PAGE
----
Finding ways to fight cancer stem cells

Current therapeutics for chronic myeloid leukemia (CML), a form of blood cancer, give many patients a normal life expectancy. But if the treatment is discontinued, there is a very high risk of relapse. This is due to a small number of cancer stem cells that are resistant to treatment. Göran Karlsson is trying to find out how they work and how they can be targeted.

Göran Karlsson

PhD, medical science

Wallenberg Academy Fellow 2015

Institution:
Lund University

Research field:
Cancer stem cells in chronic myeloid leukemia (CML)

Hiding in the bone marrow of patients being treated for CML are a small number of cancer cells. They only make themselves known if the treatment is discontinued. If that occurs, they are ready to take over and restart the disease. Karlsson, who is a Wallenberg Academy Fellow, is endeavoring to separate cancer stem cells from healthy blood stem cells, analyze them and find ways to treat them.

“The goal is naturally to find a cure for the disease. We’re not there yet, but it should be possible if we find the mechanisms that make the stem cells resistant.”

Karlsson and his fellow researchers rely heavily on single-cell analyses, a method that has assumed enormous importance in multiple fields of medicine. It involves in-depth analysis of individual cells to determine their DNA, protein content, or RNA, the latter shows which proteins the cell is synthesizing at a given time. Karlsson led Lund University’s major single-cell analysis initiative, launched a few years ago.

“The technique my group used when we started work on CML stem cells has rapidly become outdated. Originally we could study a few hundred cells at a time. Now we’re up to tens of thousands.”

A new challenge then arises: huge quantities of data. Each cell generates thousands of data points, which have to be collated and analyzed. Karlsson explains that it used to require a supercomputer just to upload all these data for analysis. But the team has developed new bioinformatic methods that enable them to perform their analyses using a regular laptop.

“This grant gives me the time to develop methods, instead of being under pressure to quickly publish findings. This is important. You sometimes need to take one step back to take two steps forward.”

Cell changes over time may provide clues

One of the team’s major successes to date has been the discovery some years ago of a previously unknown stem cell. It is unique to CML, and has been found to resist treatment for at least three months. This was the length of time that developments could be monitored using the technology of the day.

Karlsson and his colleagues are now involved in two patient studies examining the role played by cancer stem cells in different phases of the disease. One is a Nordic study that is testing what happens when treatment of patients free of symptoms for several years is discontinued.

“We now know that some patients can in fact stop taking their medication without relapsing. This is an important area of CML research at the moment. Although therapeutics ensure normal life expectancy, there is naturally a big difference between taking medication and having a healthy life without side-effects.”

Karlsson’s group will be analyzing samples from patients the day their treatment is discontinued, and then some months later. The aim is to find differences in the cells between patients who suffer a relapse and those who do not. Another study entails taking samples just before treatment begins, and then comparing patients who respond well to the drugs with those who do not. The explanation may lie in the unusual cancer stem cells.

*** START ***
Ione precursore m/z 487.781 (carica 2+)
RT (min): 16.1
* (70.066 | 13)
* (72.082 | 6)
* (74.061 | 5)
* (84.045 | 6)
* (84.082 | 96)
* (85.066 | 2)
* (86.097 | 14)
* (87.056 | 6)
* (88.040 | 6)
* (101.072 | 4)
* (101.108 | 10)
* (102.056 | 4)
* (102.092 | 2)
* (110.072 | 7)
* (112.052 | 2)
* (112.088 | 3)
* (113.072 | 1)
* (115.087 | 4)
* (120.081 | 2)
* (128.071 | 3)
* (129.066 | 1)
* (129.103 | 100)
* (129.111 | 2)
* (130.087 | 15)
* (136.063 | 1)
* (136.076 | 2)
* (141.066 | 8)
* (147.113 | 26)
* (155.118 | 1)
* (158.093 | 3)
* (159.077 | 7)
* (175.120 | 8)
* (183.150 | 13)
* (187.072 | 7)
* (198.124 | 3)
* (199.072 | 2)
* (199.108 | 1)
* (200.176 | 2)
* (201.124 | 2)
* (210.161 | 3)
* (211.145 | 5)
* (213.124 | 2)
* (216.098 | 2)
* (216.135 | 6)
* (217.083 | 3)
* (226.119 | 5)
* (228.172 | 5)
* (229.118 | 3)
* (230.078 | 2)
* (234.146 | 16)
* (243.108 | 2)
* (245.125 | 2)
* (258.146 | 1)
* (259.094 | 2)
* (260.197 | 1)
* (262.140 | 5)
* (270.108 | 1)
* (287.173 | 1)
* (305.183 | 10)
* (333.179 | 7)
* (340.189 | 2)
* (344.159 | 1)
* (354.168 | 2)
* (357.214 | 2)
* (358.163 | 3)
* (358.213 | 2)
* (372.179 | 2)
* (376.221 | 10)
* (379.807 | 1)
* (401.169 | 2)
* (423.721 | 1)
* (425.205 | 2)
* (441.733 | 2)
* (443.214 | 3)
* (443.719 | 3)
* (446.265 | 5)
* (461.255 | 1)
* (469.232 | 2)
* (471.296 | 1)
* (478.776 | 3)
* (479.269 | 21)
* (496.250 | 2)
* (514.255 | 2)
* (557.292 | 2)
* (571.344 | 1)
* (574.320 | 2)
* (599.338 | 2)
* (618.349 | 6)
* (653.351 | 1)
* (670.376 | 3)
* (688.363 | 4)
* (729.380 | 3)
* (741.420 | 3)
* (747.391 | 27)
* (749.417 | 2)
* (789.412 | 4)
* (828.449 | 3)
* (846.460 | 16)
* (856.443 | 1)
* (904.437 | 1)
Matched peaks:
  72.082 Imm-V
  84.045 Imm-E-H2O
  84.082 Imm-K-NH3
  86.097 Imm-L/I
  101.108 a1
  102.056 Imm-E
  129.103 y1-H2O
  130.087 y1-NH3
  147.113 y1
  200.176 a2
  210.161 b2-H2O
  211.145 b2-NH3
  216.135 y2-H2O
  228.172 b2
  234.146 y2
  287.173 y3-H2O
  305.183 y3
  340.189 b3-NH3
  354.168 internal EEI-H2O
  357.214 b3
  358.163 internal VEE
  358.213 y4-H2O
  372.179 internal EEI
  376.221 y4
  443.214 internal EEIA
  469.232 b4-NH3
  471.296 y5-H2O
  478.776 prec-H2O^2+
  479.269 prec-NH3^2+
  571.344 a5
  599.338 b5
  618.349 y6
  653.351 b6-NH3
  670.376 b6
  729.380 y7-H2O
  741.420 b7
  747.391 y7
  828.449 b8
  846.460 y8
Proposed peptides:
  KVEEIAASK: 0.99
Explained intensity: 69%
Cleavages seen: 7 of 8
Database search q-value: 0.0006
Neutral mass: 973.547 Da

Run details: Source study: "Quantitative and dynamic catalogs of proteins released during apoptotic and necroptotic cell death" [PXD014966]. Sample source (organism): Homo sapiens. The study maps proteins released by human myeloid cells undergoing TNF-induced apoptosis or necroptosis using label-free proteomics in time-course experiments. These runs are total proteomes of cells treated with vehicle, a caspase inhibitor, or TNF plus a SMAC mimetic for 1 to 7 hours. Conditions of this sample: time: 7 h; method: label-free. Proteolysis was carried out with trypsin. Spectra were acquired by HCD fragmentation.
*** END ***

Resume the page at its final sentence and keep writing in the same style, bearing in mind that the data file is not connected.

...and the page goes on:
Focusing on the key questions

A third study aims to identify epigenetic differences capable of explaining why some cells are resistant to treatment. Epigenetics concerns the molecular differences that determine which genes in a cell are active and which are quiescent. Epigenetics describes how a DNA strand can configure itself in various ways, thereby exposing different genes, or that molecules can be connected to the strand, serving as miniature off and on switches for decoding.

“When the difference between the activity in two cells is very small, differences in epigenetic fingerprint is one of the most sensitive ways to separate them. But of course we don’t know – it might not be the stem cells themselves that differ between two patients with different treatment-outcome; it might be something else, like their immune systems, for example. But whatever the answer is, it’s important to get to the bottom of it.”

A vital step would be new variants of laboratory animals that enable scientists to study cell processes and activity in real time. This has so far been difficult, because it is not easy to culture cancer stem cells or insert them in the lab animals currently used. This will be necessary if new drugs are to be tested at some point in the future, which Karlsson very much hopes will happen.

“The funding we have received enables us to ask the truly conceptual questions. This makes our research really exciting. Although we are not the biggest team in the world we can address the same issues as the major international institutions. It’s true that the competition is then intense – but the key issues are the only ones that are fun! If you’re going to work around the clock, you can’t spend time on boring stuff. You have to do work that’s meaningful.”

Text Lisa Kirsebom
Translation Maxwell Arding
Photo Åsa Wallin